After the camera’s film is developed, I spot the blackbird flying close to the space shuttle

How did she survive Discovery’s launch?

Later I realize the bird was probably flying as far from the launch pad as where I was standing.

Perspective matters.

Isn’t that why we journey? To feel and to see?

Never too Old to Watch…and Play

I became old—officially—on July 4th.

Blame our neighborhood park, where DH and I celebrated Uncle Sam’s 243rd birthday. After 27 years living here, it was past time.

We walked onto the long expanse of green grass and eyeballed the park’s passel of playground equipment.

I recognized only one of the thinga‐ma‐jigs that surrounded us. 

And that understanding came only with the arrival of two energetic boys.

The pair scrambled atop either end of the long pole then immediately began to pump their legs and feet hard into the ground.

See‐saw! 

I looked again, staring and remembering.

Images of childhood see‐saw rides flooded. Austin Elementary School and a little girl trying to ride a thick, wide wood plank, the boards themselves mirrors of a homebuilder’s two‐by‐four. What followed those rides, inevitably, were the curses of splinters left behind. Pun intended.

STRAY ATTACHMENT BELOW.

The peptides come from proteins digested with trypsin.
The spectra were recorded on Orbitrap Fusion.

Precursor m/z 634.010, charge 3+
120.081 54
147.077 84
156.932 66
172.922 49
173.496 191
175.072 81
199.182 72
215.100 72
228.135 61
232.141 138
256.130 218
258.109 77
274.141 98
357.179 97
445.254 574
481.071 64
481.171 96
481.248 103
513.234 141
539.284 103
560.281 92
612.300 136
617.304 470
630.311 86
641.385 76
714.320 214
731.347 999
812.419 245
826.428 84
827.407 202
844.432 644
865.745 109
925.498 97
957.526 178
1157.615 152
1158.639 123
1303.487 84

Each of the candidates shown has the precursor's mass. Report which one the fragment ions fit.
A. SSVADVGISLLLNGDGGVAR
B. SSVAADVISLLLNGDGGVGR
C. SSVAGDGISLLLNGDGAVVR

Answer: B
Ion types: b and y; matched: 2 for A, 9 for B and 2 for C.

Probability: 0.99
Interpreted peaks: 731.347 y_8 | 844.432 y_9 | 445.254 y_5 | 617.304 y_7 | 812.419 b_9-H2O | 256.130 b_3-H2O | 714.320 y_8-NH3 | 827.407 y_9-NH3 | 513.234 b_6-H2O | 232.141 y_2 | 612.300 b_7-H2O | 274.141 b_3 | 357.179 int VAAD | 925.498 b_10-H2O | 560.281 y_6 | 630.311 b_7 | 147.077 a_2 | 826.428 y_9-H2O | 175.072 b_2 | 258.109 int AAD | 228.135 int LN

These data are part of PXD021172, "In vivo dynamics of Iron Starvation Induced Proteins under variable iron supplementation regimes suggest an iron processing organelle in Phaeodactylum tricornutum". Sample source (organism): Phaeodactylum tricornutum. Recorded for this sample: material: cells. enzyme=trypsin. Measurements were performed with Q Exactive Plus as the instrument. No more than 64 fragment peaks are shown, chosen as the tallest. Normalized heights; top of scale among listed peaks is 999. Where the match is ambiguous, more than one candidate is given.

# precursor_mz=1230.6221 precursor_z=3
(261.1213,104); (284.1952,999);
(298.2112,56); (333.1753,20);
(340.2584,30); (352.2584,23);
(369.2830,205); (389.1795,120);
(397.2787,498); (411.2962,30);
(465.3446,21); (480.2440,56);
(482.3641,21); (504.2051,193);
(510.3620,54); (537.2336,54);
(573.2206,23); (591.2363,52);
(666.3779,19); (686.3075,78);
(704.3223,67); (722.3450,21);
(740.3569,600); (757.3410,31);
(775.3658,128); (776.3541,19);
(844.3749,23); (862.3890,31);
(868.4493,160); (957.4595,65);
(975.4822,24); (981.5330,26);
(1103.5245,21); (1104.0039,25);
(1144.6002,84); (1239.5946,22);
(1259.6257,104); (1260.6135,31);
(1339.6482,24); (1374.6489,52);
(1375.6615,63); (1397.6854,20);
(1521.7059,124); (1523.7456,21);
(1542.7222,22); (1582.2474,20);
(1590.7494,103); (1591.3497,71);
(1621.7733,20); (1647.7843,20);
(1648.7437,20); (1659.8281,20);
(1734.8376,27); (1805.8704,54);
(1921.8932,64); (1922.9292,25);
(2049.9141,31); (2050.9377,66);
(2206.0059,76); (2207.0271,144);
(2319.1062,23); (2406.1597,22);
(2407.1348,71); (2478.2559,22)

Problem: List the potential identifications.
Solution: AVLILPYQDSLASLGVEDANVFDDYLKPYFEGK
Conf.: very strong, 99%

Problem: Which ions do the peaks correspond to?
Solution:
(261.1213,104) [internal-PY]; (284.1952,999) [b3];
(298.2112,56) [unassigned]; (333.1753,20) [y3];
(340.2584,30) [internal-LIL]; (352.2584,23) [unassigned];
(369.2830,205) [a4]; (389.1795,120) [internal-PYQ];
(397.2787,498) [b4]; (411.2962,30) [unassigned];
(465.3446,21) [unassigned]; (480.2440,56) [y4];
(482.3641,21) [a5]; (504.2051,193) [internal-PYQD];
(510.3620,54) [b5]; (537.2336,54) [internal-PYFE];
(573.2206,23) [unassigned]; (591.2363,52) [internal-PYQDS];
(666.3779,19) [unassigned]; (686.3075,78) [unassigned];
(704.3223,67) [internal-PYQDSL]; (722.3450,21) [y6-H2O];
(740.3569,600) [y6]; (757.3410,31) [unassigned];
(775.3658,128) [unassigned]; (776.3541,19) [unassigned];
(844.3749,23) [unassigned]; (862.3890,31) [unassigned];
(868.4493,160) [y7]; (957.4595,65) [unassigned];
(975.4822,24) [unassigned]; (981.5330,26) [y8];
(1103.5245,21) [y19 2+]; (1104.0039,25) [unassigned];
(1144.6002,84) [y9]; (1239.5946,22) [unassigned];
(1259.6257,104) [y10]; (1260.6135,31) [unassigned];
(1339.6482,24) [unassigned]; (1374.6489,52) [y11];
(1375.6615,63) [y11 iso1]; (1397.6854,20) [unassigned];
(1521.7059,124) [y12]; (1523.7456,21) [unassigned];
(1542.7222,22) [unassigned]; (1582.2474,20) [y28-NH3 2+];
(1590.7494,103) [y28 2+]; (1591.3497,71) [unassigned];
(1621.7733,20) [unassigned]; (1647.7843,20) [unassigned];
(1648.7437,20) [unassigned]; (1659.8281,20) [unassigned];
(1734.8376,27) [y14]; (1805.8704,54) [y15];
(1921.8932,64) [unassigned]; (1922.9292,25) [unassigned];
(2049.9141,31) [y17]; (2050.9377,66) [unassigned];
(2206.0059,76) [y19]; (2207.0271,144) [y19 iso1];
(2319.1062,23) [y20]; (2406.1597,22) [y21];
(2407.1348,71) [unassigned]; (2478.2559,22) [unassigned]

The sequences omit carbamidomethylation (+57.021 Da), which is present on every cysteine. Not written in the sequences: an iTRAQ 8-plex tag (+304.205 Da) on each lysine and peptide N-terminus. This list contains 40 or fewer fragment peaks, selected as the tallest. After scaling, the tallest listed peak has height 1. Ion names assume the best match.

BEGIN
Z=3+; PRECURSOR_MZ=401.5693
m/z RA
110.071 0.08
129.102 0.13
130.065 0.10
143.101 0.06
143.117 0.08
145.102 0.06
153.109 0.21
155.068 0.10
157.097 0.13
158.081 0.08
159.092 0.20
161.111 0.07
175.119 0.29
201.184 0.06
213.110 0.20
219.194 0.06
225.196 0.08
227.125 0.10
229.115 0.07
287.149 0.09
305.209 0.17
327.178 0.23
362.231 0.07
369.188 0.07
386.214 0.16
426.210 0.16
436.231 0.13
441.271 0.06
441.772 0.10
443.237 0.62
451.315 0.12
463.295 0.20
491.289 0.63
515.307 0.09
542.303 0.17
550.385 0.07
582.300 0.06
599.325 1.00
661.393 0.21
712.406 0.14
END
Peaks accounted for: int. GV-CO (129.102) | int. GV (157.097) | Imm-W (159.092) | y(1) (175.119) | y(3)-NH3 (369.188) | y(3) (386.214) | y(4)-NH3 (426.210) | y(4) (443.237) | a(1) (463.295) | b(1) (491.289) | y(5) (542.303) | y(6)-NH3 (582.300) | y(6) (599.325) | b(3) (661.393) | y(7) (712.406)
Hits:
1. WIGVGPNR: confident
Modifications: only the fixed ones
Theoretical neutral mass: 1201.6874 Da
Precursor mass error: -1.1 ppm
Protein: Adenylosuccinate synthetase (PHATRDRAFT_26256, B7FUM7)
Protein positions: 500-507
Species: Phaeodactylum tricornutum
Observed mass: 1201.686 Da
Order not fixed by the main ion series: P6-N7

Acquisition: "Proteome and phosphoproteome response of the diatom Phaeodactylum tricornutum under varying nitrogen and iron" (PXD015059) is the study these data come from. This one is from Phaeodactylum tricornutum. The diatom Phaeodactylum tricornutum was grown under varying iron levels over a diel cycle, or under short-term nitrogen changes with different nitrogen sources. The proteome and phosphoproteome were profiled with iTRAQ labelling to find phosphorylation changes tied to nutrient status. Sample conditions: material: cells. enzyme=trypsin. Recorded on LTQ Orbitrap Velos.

But this century’s log‐saw comes sweetly repurposed, offering redemption for old recess injuries.

A long piece of wood—either a skinny tree trunk or a thick oak branch—lays balanced and centered, atop a funky H‐frame lever device (sorry, an engineering lexicon never married my vocabulary). There’s a metal disc for sitting so today’s riders suffer no more splinters. A recycled steel bar and tire remnants support hands and feet.

Then there’s this gizmo.

Can you explain what this is?

How do you play with it?

The green topper reminds me of what sits in my kitchen sink.

What the…? My mind races through all sorts of possibilities. Zilch. Nada. What the…? When I repeat myself, trouble looms.

I walk closer, zooming in the camera. Then I notice no children are playing here, a comforting thought for this oldster.

Less than a handful of youngsters ventured close. Fewer still stepped up and touched the pole. We all figured out, from brave demonstration, the thing swings around but none could reach Green Sponge‐y. I didn’t care to try.

Eventually, even I turned away.

This round swing‐a‐thingy elicited belly mounts and familiar cries.

Higher‐higher‐higher! came the youngest voices as parents and older siblings obeyed commands.

At last, I smiled. It felt nice to understand.